Durango is about to get another music festival.
Not that our town is ready to rival Telluride with weekend after weekend of nonstop music, but the addition of a day or two dedicated to a particular type of music certainly can’t be a bad thing for the local culture or the bank accounts of local businesses.
The Durango Celtic Festival is set for early March. Like any upstart event – or business, nonprofit or family vacation – money is needed to get the project off the ground. And this being Durango, what better way to kick off a festival of music that’s akin to American bluegrass than to hold a fundraiser? Saturday’s pass-the-hat concert will feature Celtic band The Knockabouts, from Flagstaff, Ariz., and local band Patrick Crossing. The latter band is a regular at the Irish Embassy Pub for the weekly Celtic jams; it also plays feature gigs.
Celtic music is a fan favorite – even a guilty pleasure. Anyone who has traveled to Ireland or Scotland and sat down to a pint or six of Guinness or Scotch Ales and a taste or two of whiskey can agree. It’s a sound rich in history and tradition. The songs tell stories that are at times folky and dramatic, other times rowdy and as familiar as that drunken red-nosed uncle slurring along to the classics. Its similarities to old-time and bluegrass run deeper than just song structure, instrumentation and a sharing of history through song.
The Knockabouts are a great example of the crossover. Their formation is as familiar a story as the formation of many bluegrass bands. What began as informal picking sessions in whistle-player John McGregor’s kitchen eventually grew into a band. The classically trained tuba player eventually was joined by Jacquie, who is now his wife, and as musicians came and went, a band slowly formed. The McGregors are now joined by Ron Barton on guitar and vocals, his daughter Kari on fiddle and the female McGregor sister Julianne Layton on bodhran and djembe. Two families, one band. They’ve released five albums in the decade that they have been around, the latest being 2012’s “Sheep for Sale.”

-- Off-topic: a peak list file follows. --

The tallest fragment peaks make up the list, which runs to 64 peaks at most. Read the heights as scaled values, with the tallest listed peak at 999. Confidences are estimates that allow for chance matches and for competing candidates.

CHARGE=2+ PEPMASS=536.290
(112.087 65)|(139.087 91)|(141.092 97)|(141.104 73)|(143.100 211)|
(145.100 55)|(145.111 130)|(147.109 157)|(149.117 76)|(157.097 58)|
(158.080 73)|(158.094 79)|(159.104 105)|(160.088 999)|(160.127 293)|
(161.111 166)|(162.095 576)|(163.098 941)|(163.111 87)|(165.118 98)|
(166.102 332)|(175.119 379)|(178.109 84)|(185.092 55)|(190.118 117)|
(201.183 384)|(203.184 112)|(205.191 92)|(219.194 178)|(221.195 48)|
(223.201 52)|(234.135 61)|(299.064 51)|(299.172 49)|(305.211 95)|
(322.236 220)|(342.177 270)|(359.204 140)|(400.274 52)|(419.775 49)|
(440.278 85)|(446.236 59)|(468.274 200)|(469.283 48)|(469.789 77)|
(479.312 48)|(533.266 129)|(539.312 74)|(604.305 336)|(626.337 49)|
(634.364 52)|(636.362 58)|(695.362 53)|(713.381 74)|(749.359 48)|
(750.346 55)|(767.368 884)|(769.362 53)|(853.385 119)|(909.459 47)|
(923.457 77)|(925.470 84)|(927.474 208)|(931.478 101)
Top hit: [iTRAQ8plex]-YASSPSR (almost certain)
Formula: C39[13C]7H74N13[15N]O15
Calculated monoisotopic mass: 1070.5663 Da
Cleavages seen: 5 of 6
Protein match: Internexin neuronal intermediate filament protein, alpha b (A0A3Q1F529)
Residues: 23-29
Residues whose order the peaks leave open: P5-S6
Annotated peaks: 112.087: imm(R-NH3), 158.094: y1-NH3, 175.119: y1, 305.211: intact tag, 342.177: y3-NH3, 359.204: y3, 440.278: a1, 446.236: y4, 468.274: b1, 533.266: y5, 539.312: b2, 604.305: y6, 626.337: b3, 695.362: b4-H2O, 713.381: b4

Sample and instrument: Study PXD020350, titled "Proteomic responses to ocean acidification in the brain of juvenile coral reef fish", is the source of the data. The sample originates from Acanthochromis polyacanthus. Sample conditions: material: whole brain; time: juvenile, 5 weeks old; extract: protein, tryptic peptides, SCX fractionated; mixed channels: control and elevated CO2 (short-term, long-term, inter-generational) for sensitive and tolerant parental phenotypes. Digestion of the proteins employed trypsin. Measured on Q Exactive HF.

Americans need to understand that Celtic music is much more than what revelers traditionally crank every March 17 and then forget about for another year. It’s rich and diverse enough that even the casual fan can find something likeable, as it covers a wide emotional range.
“It’s tribal, it’s rhythmic and it’s danceable,” McGregor said from his Flagstaff home. “Like all folk music, it appeals to people on a base level. We can relate to it rhythmically and melodically. It appeals to us at a fundamental level.”
As tight as Celtic music’s bond is with American bluegrass, it is almost impossible to disassociate the music from the booze – and organizers aren’t even trying. Before Saturday’s show, Flagstaff’s Ray Pearson, a whiskey educator, collector and connoisseur of single-malt scotch, will host a tasting and workshop on the liquor that likely has inspired many of the songs that will be heard later in the evening.
Liggett_b@fortlewis.edu. Bryant Liggett is a freelance writer and KDUR station manager.